Dave Brockie, founder and lead singer of the theatrical metal band Gwar, died Sunday at the age of 50. The news was first reported by Richmond outlet Style Weekly and confirmed by the band’s manager Jack Flanagan.
“It is with a saddened heart, that I confirm my dear friend Dave Brockie, artist, musician, and lead singer of GWAR passed away at approximately 6:50 p.m. EST Sunday, March 23rd, 2014,” Flanagan said. “His body was found Sunday by his bandmate at his home in Richmond, VA. Richmond authorities have confirmed his death and next of kin has been notified. A full autopsy will be performed. My main focus right now is to look after my bandmates and his family. More information regarding his death shall be released as the details are confirmed.”
Police were called to the singer’s Richmond home Sunday night after responding to a call by Brockie’s roommate. Brockie had already died by the time police arrived. Foul play is not suspected at this time, but a cause of death has yet to be determined.
“Dave was one of the funniest, smartest, most creative and energetic persons I’ve known,” former Gwar bassist Mike Bishop told the paper. “He was brash sometimes, always crass, irreverent, he was hilarious in every way. But he was also deeply intelligent and interested in life, history, politics and art.”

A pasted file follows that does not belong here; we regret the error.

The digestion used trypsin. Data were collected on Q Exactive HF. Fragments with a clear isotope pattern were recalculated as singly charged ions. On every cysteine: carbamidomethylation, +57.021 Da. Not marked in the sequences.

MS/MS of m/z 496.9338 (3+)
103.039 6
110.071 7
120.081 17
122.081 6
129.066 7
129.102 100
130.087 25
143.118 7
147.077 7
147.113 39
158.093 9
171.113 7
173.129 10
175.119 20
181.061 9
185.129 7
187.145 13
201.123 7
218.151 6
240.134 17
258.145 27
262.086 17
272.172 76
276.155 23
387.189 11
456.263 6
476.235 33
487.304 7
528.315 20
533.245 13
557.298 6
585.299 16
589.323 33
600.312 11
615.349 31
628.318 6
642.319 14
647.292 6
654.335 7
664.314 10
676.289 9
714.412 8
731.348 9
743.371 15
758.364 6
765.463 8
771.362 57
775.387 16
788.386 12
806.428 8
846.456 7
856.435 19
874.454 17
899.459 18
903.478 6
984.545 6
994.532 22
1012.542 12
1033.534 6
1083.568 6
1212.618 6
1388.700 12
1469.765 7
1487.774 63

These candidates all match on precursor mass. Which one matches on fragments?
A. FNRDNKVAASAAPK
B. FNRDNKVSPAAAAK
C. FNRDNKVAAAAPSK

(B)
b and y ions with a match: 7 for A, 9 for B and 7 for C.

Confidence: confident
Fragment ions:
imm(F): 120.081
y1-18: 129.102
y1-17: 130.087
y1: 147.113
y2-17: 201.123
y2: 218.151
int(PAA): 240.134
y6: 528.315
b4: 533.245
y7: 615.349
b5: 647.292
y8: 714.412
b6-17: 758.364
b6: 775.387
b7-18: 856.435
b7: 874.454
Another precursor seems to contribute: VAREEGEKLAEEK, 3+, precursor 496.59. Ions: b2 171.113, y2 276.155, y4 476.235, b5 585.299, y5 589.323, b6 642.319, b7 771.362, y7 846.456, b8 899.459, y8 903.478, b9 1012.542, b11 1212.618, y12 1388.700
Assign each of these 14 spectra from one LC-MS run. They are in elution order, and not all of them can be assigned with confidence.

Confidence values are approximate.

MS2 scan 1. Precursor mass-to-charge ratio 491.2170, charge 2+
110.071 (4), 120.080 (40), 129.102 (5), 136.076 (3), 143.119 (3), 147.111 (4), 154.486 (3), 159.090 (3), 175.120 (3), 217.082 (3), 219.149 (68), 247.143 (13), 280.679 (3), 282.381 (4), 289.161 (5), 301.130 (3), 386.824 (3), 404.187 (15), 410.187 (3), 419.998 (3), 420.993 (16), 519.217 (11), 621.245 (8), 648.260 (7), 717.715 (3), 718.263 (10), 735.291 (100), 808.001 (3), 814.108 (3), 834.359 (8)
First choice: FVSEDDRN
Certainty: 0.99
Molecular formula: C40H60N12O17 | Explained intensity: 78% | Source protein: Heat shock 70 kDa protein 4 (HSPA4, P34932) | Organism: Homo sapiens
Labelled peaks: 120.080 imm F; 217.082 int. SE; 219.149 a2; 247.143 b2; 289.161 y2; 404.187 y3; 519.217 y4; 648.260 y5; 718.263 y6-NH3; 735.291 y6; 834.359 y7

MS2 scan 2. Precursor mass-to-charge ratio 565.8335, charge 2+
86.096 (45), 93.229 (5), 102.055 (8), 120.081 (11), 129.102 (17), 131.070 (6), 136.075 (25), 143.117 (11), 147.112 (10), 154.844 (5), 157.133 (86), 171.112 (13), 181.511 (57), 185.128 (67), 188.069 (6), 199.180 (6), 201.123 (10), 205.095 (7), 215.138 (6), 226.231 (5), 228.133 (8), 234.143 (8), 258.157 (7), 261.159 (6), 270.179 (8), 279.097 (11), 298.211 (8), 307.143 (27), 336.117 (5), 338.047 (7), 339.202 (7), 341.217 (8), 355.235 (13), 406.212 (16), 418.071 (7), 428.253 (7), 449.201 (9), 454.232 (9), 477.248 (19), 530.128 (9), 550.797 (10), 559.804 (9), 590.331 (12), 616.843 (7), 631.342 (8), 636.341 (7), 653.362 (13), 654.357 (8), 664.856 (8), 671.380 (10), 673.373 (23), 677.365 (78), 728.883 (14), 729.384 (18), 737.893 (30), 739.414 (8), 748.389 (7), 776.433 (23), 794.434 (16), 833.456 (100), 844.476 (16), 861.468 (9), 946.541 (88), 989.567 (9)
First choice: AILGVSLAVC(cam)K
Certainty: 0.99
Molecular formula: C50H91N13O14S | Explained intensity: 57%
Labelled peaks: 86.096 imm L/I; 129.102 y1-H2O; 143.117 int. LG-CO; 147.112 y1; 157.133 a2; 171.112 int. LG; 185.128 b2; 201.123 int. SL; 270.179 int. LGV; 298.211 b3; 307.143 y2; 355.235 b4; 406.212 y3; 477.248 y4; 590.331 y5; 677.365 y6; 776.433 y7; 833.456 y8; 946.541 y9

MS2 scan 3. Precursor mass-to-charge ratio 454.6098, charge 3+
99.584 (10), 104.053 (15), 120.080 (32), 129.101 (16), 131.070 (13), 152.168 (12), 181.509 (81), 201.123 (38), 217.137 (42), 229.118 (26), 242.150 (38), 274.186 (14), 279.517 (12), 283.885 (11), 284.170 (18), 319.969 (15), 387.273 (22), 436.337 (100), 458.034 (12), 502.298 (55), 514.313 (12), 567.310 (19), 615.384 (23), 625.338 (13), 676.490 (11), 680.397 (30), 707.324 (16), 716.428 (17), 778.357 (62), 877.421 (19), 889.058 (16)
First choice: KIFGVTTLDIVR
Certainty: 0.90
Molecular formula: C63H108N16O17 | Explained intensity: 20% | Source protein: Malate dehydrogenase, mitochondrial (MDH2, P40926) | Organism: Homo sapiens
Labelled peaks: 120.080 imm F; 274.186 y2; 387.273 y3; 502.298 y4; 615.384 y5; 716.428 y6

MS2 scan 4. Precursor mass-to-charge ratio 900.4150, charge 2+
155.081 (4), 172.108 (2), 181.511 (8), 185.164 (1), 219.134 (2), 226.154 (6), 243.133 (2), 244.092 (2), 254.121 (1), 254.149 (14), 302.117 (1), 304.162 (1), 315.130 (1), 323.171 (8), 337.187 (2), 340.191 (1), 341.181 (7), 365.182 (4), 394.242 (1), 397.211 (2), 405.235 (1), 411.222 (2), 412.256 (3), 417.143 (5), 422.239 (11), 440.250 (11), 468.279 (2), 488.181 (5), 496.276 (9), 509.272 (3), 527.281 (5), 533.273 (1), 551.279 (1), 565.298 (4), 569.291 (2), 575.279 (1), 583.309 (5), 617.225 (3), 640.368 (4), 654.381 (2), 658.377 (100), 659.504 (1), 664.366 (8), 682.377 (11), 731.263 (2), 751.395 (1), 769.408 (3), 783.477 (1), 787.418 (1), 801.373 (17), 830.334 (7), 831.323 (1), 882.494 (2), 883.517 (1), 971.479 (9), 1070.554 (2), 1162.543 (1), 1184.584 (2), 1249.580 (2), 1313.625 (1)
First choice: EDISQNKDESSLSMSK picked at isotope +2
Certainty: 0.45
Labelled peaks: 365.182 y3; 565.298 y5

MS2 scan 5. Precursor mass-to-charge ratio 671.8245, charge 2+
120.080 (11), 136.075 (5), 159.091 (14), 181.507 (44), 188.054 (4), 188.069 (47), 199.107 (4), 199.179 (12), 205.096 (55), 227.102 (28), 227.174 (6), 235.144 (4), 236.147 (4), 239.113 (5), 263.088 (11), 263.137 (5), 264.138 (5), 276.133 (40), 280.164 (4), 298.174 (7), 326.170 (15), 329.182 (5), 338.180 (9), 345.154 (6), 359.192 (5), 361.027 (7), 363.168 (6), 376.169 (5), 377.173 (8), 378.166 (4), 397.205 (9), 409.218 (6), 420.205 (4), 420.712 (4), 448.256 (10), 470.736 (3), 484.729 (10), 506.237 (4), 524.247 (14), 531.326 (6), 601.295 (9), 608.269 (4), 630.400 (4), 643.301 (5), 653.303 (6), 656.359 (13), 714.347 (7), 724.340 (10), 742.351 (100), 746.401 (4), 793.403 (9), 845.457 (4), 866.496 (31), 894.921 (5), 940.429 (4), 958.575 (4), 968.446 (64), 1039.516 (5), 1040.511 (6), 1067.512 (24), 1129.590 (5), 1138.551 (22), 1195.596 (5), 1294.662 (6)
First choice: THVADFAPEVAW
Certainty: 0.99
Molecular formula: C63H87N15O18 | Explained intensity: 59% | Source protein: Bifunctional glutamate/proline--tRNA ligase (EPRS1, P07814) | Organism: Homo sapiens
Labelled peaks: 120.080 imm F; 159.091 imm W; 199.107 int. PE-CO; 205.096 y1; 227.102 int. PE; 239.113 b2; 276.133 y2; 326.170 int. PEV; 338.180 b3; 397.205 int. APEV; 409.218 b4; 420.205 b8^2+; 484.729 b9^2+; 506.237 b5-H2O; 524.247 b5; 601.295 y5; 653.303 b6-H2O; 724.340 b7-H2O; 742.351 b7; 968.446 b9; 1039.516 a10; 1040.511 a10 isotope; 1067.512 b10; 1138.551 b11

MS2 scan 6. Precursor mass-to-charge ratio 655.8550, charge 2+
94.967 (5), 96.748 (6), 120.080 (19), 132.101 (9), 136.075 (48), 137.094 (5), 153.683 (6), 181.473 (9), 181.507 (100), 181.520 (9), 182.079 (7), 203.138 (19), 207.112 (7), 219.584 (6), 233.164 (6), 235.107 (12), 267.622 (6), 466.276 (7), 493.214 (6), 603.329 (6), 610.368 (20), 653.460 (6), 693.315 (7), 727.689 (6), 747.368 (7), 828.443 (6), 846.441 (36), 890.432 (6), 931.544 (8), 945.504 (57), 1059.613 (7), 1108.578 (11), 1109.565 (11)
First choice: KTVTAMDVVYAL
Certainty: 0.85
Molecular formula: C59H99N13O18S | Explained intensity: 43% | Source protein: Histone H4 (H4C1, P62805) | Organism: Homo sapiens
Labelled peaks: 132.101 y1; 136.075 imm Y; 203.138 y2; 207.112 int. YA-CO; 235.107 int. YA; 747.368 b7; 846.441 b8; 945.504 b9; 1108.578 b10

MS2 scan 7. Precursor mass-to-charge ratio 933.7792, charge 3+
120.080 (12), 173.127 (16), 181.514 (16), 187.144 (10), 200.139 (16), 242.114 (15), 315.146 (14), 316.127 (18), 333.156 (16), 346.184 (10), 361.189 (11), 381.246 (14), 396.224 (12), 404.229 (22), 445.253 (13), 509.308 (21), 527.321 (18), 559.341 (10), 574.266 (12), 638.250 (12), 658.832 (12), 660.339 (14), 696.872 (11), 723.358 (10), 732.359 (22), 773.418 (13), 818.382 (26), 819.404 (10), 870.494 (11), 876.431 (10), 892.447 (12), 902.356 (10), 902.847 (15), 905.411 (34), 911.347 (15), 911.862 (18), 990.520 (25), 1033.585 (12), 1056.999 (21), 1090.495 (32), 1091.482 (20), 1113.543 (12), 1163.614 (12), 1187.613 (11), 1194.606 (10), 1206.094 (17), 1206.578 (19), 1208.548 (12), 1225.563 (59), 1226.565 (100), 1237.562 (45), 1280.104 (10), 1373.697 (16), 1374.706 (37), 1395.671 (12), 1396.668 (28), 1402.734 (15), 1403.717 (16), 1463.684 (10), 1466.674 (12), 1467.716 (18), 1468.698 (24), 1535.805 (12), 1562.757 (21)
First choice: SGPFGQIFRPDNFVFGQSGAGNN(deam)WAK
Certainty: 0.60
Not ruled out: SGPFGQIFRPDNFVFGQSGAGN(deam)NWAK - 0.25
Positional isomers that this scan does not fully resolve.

“I wish it was a joke,” added former band member Chris Bopst. “Everyone is in shock.”
Brockie had been in a punk band named Death Piggy that staged crude plays when he founded Gwar in 1984. After meeting band member Hunter Jackson, who had created props for Death Piggy and began work on the film Scumdogs of the Universe, Brockie used the outlandish costumes created for the film to form the joke group Gwaaarrrgghhlllgh. After numerous lineup changes and the shortening of the band name, Brockie dissolved Death Piggy and led Gwar, who released their debut album Hell-O in 1988.
The satirical metal band quickly earned a following for its macabre, over-the-top costumes and scatological, offensive lyrics, fashioning themselves interplanetary warriors descended from aliens who arrived on Earth to enslave and slaughter the human race. The band celebrated their 30th anniversary in 2014, having released their 13th album, Battle Maximus, last year.
“His penchant for scatological humors belied a lucid wit,” said Bishop. “He was a criminally underrated lyricist and hard rock vocalist, one of the best, ever! A great frontman, a great painter, writer, he was also a hell of a bass guitarist. I loved him. He was capable of great empathy and had a real sense of justice.”
In 2011, Cory Smoot, the Gwar guitarist known as Flattus Maximus, was found dead by his bandmates as they prepared to cross the border into Canada. Smoot, who joined the long-running band in 2002, had the longest tenure in the Maximus role and co-produced 2006’s Beyond Hell and 2009’s Lust in Space.
additional source: rollingstone.com